I had an unplanned c for my first (and only) kid this past spring. We planned to have a night nanny a few nights a week for the fourth trimester because my husband was going to have basically no paternity leave and I was going to be basically on my own in the daytime a lot. The night nanny was without a doubt the best money I have ever ever spent. On those seemingly endless late nights alone with the baby in one room while my husband slept in the other room because he had to work the next day, I could tell myself “it will be ok… night nanny will be here in two days. You just have to make it to Tuesday. Tuesday. 48 hours. You can do that. Keep going. You will get some sleep on Tuesday”

      It was nearly $10k. In cash. It. Was. Totally. Worth. It.

    • Call Friends Too says:

      Do you have any close friends that live nearby? If you can’t handle day and night help, maybe some friends would be willing to take turn staying at your place and helping at night if they work days. I’m thinking about my closest friends and I would absolutely be willing to sleep at their place, wake with the baby, carry baby to mom, etc. I could survive a week or two of work with disturbed sleep, particularly if I was switching off with other friends. If I lived too far to do a shift, but could visit on the weekend I would do their laundry, tidy the house, walk the dog, cook some food!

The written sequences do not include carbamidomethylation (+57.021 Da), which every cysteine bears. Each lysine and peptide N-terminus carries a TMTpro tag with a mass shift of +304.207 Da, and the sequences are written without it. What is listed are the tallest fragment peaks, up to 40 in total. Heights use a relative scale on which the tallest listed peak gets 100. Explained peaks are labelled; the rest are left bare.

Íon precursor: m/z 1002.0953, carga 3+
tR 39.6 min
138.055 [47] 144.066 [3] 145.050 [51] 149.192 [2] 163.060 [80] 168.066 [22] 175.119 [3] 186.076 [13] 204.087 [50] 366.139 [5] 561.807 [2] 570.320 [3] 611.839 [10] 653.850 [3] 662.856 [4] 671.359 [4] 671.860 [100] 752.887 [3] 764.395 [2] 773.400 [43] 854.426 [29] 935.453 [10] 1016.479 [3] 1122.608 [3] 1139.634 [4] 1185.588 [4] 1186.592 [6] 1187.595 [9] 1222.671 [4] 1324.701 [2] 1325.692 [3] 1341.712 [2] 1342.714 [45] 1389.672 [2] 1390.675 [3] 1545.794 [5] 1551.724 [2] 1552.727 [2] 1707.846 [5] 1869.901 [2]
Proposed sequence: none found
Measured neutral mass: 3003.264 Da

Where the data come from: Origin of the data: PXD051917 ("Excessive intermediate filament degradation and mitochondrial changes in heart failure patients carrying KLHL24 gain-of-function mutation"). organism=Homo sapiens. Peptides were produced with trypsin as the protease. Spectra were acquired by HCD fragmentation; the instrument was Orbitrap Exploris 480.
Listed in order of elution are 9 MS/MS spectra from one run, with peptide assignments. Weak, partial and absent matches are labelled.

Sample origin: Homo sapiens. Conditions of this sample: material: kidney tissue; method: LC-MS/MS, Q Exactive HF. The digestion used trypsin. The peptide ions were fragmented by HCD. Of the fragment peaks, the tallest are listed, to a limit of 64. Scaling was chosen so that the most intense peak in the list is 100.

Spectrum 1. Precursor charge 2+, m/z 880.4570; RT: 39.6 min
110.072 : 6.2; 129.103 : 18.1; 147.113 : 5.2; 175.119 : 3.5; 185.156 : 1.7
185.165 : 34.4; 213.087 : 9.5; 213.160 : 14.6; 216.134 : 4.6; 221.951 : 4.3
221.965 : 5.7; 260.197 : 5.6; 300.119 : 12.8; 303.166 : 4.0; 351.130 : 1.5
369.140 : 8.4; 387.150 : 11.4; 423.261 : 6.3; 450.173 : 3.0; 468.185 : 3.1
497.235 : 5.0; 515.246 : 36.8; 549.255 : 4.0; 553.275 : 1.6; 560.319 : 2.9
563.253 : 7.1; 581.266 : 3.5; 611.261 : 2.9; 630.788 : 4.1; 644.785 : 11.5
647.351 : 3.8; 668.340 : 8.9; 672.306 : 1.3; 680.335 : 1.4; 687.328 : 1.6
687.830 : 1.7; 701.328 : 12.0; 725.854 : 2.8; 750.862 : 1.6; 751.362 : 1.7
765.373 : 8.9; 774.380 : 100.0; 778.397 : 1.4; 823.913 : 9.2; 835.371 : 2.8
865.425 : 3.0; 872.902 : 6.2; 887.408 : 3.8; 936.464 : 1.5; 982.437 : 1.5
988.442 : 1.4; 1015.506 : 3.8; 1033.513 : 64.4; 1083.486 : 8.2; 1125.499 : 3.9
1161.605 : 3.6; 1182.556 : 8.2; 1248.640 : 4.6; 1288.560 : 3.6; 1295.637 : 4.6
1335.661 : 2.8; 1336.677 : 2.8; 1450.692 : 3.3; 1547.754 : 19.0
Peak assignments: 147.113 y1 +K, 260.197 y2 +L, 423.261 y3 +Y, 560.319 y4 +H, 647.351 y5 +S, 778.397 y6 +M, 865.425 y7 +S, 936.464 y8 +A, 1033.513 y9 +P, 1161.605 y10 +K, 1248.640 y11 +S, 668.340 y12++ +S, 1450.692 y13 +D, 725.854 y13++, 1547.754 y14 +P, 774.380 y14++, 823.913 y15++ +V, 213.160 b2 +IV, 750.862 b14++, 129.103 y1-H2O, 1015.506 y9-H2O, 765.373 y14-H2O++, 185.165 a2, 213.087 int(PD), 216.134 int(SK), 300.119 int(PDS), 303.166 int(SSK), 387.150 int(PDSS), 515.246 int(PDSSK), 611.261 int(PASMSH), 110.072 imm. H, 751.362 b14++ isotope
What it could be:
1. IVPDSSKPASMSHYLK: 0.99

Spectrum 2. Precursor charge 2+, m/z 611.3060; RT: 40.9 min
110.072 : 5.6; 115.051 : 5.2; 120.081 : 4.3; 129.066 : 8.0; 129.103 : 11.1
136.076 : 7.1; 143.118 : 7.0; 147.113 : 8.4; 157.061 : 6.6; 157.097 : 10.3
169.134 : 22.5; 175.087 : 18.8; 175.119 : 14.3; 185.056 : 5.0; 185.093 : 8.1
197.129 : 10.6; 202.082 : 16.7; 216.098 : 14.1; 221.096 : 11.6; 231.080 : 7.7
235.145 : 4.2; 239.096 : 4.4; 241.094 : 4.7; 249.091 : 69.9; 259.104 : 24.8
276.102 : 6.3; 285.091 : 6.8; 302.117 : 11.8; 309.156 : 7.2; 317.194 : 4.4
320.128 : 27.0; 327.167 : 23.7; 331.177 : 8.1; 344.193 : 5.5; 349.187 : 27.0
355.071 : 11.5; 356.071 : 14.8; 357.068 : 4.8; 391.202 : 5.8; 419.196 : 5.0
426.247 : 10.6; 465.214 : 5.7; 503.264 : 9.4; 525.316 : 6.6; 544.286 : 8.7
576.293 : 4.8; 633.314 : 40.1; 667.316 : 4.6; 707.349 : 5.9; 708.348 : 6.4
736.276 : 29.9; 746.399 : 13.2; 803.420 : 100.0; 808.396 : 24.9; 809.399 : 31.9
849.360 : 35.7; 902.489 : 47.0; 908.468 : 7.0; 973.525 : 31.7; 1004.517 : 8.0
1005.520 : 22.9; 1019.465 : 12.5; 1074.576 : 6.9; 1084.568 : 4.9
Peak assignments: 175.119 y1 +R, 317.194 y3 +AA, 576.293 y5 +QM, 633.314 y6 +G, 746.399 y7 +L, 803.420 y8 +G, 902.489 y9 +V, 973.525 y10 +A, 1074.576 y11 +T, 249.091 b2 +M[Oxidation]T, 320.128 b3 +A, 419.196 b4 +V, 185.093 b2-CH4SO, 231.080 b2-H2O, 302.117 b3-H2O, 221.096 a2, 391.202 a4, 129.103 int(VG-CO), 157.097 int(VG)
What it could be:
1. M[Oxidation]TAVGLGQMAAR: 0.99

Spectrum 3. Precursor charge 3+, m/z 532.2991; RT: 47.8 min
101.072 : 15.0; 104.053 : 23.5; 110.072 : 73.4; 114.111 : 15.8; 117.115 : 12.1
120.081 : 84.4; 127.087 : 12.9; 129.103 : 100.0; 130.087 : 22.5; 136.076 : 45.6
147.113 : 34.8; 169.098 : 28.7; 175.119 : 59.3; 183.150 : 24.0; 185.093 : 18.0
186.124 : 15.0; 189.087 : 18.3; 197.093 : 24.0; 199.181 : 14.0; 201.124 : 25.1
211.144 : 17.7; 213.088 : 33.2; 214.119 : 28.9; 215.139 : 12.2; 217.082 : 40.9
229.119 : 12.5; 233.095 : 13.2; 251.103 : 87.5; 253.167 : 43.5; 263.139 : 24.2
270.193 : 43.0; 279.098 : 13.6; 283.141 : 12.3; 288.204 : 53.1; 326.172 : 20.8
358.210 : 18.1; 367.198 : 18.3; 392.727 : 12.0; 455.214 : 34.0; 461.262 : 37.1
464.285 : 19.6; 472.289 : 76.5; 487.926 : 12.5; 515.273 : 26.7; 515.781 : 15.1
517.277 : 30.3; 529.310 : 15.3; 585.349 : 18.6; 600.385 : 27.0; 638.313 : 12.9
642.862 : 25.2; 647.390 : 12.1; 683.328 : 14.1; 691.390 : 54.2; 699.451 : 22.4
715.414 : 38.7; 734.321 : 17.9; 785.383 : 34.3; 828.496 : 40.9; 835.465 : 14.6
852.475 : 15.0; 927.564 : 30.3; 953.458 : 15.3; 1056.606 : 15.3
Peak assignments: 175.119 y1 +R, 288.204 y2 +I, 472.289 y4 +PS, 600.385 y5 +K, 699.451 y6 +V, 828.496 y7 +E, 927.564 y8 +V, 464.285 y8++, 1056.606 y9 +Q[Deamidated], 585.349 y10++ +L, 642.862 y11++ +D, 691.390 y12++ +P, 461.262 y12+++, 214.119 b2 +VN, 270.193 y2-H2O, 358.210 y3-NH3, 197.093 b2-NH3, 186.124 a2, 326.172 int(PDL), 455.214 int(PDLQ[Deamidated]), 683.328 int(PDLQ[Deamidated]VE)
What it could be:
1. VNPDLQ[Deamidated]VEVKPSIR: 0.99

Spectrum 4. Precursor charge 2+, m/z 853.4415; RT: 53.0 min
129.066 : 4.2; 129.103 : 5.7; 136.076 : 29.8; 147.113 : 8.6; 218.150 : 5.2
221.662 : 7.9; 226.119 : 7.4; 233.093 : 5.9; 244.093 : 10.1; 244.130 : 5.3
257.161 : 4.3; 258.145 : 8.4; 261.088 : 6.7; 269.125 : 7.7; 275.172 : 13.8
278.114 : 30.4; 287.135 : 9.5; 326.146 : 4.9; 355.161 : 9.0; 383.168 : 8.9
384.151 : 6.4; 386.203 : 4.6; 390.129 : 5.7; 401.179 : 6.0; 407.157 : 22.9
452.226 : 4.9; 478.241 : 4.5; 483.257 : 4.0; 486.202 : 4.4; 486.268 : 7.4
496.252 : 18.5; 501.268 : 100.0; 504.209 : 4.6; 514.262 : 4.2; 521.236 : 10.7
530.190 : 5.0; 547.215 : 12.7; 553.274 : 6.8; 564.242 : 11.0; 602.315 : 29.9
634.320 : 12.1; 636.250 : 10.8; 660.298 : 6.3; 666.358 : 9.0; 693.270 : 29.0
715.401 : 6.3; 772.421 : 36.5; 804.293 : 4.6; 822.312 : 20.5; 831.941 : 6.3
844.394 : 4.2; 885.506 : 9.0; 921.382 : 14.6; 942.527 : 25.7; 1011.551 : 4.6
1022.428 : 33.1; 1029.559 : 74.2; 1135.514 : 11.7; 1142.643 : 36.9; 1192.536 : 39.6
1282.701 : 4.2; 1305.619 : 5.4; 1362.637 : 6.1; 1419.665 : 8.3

This is one of those times you call in the help that people always offer!

    • Call Friends Too says:

      One more idea. Talk to your doctor about the issue. I do personal injury work and I have single clients with no friends around that need help after surgery. They are not in medical need of in-patient care but can’t really get by on their own either. The docs around here seem to know a lot of home health aide type organizations. You pay for their services but it is very reasonable. I think my most recent client got 3 hours of help/day for $10/hour for two weeks.

    • kc esq says:

      I didn’t find my c section that hard to deal with recovery-wise once I limited myself (almost immediately) to one floor of the house. I would come downstairs in the morning, do everything downstairs all day (naps on the couch where I could), then once I was upstairs for the night, I stayed up there until the morning. Granted, my husband carried the rock n play upstairs. I brought a big tote bag full of provisions upstairs/ downstairs on each end. We had laundry baskets of baby clothes around (no bothering with dresser drawers). I don’t see that as a replacement for hired help, but if it’s possible in your home, it might reduce the hours needed/ speed up your recovery.